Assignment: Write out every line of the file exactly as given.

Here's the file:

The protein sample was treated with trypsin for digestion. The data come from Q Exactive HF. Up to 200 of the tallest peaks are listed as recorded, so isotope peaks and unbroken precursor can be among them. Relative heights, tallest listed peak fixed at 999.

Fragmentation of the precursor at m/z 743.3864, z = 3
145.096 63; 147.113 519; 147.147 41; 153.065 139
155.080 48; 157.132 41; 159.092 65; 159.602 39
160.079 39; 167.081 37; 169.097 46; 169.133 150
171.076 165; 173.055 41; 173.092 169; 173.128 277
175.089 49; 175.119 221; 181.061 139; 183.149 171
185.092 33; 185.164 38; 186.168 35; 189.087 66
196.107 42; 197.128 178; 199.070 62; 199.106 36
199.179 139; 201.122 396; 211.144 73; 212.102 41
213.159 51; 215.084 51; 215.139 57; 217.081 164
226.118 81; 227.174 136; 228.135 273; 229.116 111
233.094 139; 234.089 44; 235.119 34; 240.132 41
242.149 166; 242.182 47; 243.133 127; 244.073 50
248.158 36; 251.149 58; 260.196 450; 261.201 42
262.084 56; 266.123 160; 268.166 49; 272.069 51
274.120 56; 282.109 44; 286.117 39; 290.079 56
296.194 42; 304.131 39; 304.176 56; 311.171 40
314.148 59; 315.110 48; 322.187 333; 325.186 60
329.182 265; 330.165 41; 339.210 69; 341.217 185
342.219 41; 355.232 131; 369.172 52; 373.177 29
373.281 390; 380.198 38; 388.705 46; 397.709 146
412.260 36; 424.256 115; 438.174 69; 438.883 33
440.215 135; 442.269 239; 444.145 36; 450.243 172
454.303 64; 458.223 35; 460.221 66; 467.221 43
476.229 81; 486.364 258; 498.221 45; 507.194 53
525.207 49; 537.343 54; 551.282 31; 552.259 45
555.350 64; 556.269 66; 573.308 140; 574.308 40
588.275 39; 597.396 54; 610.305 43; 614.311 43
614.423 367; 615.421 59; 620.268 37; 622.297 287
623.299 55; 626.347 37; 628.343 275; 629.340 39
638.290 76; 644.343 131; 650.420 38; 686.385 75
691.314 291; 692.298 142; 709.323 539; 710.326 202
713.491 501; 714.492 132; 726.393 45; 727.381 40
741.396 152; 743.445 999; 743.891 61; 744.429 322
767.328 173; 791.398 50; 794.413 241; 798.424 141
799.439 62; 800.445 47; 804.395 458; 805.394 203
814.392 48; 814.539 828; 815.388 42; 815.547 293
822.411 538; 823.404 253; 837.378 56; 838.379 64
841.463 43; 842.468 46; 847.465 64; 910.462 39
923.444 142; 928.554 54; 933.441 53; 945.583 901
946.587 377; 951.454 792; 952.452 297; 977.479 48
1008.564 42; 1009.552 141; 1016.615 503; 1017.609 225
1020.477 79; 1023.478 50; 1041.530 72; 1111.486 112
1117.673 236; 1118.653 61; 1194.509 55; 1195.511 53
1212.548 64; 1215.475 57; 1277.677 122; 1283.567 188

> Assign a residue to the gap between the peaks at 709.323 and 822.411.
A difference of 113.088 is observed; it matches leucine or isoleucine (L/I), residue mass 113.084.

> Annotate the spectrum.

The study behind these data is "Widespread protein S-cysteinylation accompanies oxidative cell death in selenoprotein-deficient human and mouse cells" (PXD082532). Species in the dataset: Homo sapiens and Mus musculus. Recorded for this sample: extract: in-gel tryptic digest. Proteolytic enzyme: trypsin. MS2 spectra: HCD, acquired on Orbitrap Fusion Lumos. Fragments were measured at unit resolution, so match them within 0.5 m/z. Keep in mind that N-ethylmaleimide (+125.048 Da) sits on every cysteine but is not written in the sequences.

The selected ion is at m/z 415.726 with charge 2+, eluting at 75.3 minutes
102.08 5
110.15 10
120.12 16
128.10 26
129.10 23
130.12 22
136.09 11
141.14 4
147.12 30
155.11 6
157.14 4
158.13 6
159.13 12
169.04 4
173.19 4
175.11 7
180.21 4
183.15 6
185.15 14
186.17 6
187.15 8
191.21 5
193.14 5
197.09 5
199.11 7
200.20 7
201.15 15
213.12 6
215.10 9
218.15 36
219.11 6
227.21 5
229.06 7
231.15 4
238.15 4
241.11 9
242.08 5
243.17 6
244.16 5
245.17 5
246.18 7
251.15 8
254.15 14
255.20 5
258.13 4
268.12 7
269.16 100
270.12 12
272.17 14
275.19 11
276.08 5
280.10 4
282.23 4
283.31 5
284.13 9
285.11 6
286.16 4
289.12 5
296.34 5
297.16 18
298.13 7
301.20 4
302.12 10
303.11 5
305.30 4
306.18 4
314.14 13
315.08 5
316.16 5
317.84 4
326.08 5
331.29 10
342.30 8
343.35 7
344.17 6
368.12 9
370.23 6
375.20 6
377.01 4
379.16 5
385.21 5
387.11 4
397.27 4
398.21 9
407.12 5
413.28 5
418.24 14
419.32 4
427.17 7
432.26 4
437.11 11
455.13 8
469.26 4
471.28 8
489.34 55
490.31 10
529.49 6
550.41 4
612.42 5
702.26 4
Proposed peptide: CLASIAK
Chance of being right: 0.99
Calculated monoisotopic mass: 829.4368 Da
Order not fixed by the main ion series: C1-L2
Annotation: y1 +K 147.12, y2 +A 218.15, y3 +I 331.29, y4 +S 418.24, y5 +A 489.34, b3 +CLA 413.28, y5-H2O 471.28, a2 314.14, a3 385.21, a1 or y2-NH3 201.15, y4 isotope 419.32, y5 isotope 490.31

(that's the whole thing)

The protein sample was treated with trypsin for digestion. The data come from Q Exactive HF. Up to 200 of the tallest peaks are listed as recorded, so isotope peaks and unbroken precursor can be among them. Relative heights, tallest listed peak fixed at 999.

Fragmentation of the precursor at m/z 743.3864, z = 3
145.096 63; 147.113 519; 147.147 41; 153.065 139
155.080 48; 157.132 41; 159.092 65; 159.602 39
160.079 39; 167.081 37; 169.097 46; 169.133 150
171.076 165; 173.055 41; 173.092 169; 173.128 277
175.089 49; 175.119 221; 181.061 139; 183.149 171
185.092 33; 185.164 38; 186.168 35; 189.087 66
196.107 42; 197.128 178; 199.070 62; 199.106 36
199.179 139; 201.122 396; 211.144 73; 212.102 41
213.159 51; 215.084 51; 215.139 57; 217.081 164
226.118 81; 227.174 136; 228.135 273; 229.116 111
233.094 139; 234.089 44; 235.119 34; 240.132 41
242.149 166; 242.182 47; 243.133 127; 244.073 50
248.158 36; 251.149 58; 260.196 450; 261.201 42
262.084 56; 266.123 160; 268.166 49; 272.069 51
274.120 56; 282.109 44; 286.117 39; 290.079 56
296.194 42; 304.131 39; 304.176 56; 311.171 40
314.148 59; 315.110 48; 322.187 333; 325.186 60
329.182 265; 330.165 41; 339.210 69; 341.217 185
342.219 41; 355.232 131; 369.172 52; 373.177 29
373.281 390; 380.198 38; 388.705 46; 397.709 146
412.260 36; 424.256 115; 438.174 69; 438.883 33
440.215 135; 442.269 239; 444.145 36; 450.243 172
454.303 64; 458.223 35; 460.221 66; 467.221 43
476.229 81; 486.364 258; 498.221 45; 507.194 53
525.207 49; 537.343 54; 551.282 31; 552.259 45
555.350 64; 556.269 66; 573.308 140; 574.308 40
588.275 39; 597.396 54; 610.305 43; 614.311 43
614.423 367; 615.421 59; 620.268 37; 622.297 287
623.299 55; 626.347 37; 628.343 275; 629.340 39
638.290 76; 644.343 131; 650.420 38; 686.385 75
691.314 291; 692.298 142; 709.323 539; 710.326 202
713.491 501; 714.492 132; 726.393 45; 727.381 40
741.396 152; 743.445 999; 743.891 61; 744.429 322
767.328 173; 791.398 50; 794.413 241; 798.424 141
799.439 62; 800.445 47; 804.395 458; 805.394 203
814.392 48; 814.539 828; 815.388 42; 815.547 293
822.411 538; 823.404 253; 837.378 56; 838.379 64
841.463 43; 842.468 46; 847.465 64; 910.462 39
923.444 142; 928.554 54; 933.441 53; 945.583 901
946.587 377; 951.454 792; 952.452 297; 977.479 48
1008.564 42; 1009.552 141; 1016.615 503; 1017.609 225
1020.477 79; 1023.478 50; 1041.530 72; 1111.486 112
1117.673 236; 1118.653 61; 1194.509 55; 1195.511 53
1212.548 64; 1215.475 57; 1277.677 122; 1283.567 188

> Assign a residue to the gap between the peaks at 709.323 and 822.411.
A difference of 113.088 is observed; it matches leucine or isoleucine (L/I), residue mass 113.084.

> Annotate the spectrum.

The study behind these data is "Widespread protein S-cysteinylation accompanies oxidative cell death in selenoprotein-deficient human and mouse cells" (PXD082532). Species in the dataset: Homo sapiens and Mus musculus. Recorded for this sample: extract: in-gel tryptic digest. Proteolytic enzyme: trypsin. MS2 spectra: HCD, acquired on Orbitrap Fusion Lumos. Fragments were measured at unit resolution, so match them within 0.5 m/z. Keep in mind that N-ethylmaleimide (+125.048 Da) sits on every cysteine but is not written in the sequences.

The selected ion is at m/z 415.726 with charge 2+, eluting at 75.3 minutes
102.08 5
110.15 10
120.12 16
128.10 26
129.10 23
130.12 22
136.09 11
141.14 4
147.12 30
155.11 6
157.14 4
158.13 6
159.13 12
169.04 4
173.19 4
175.11 7
180.21 4
183.15 6
185.15 14
186.17 6
187.15 8
191.21 5
193.14 5
197.09 5
199.11 7
200.20 7
201.15 15
213.12 6
215.10 9
218.15 36
219.11 6
227.21 5
229.06 7
231.15 4
238.15 4
241.11 9
242.08 5
243.17 6
244.16 5
245.17 5
246.18 7
251.15 8
254.15 14
255.20 5
258.13 4
268.12 7
269.16 100
270.12 12
272.17 14
275.19 11
276.08 5
280.10 4
282.23 4
283.31 5
284.13 9
285.11 6
286.16 4
289.12 5
296.34 5
297.16 18
298.13 7
301.20 4
302.12 10
303.11 5
305.30 4
306.18 4
314.14 13
315.08 5
316.16 5
317.84 4
326.08 5
331.29 10
342.30 8
343.35 7
344.17 6
368.12 9
370.23 6
375.20 6
377.01 4
379.16 5
385.21 5
387.11 4
397.27 4
398.21 9
407.12 5
413.28 5
418.24 14
419.32 4
427.17 7
432.26 4
437.11 11
455.13 8
469.26 4
471.28 8
489.34 55
490.31 10
529.49 6
550.41 4
612.42 5
702.26 4
Proposed peptide: CLASIAK
Chance of being right: 0.99
Calculated monoisotopic mass: 829.4368 Da
Order not fixed by the main ion series: C1-L2
Annotation: y1 +K 147.12, y2 +A 218.15, y3 +I 331.29, y4 +S 418.24, y5 +A 489.34, b3 +CLA 413.28, y5-H2O 471.28, a2 314.14, a3 385.21, a1 or y2-NH3 201.15, y4 isotope 419.32, y5 isotope 490.31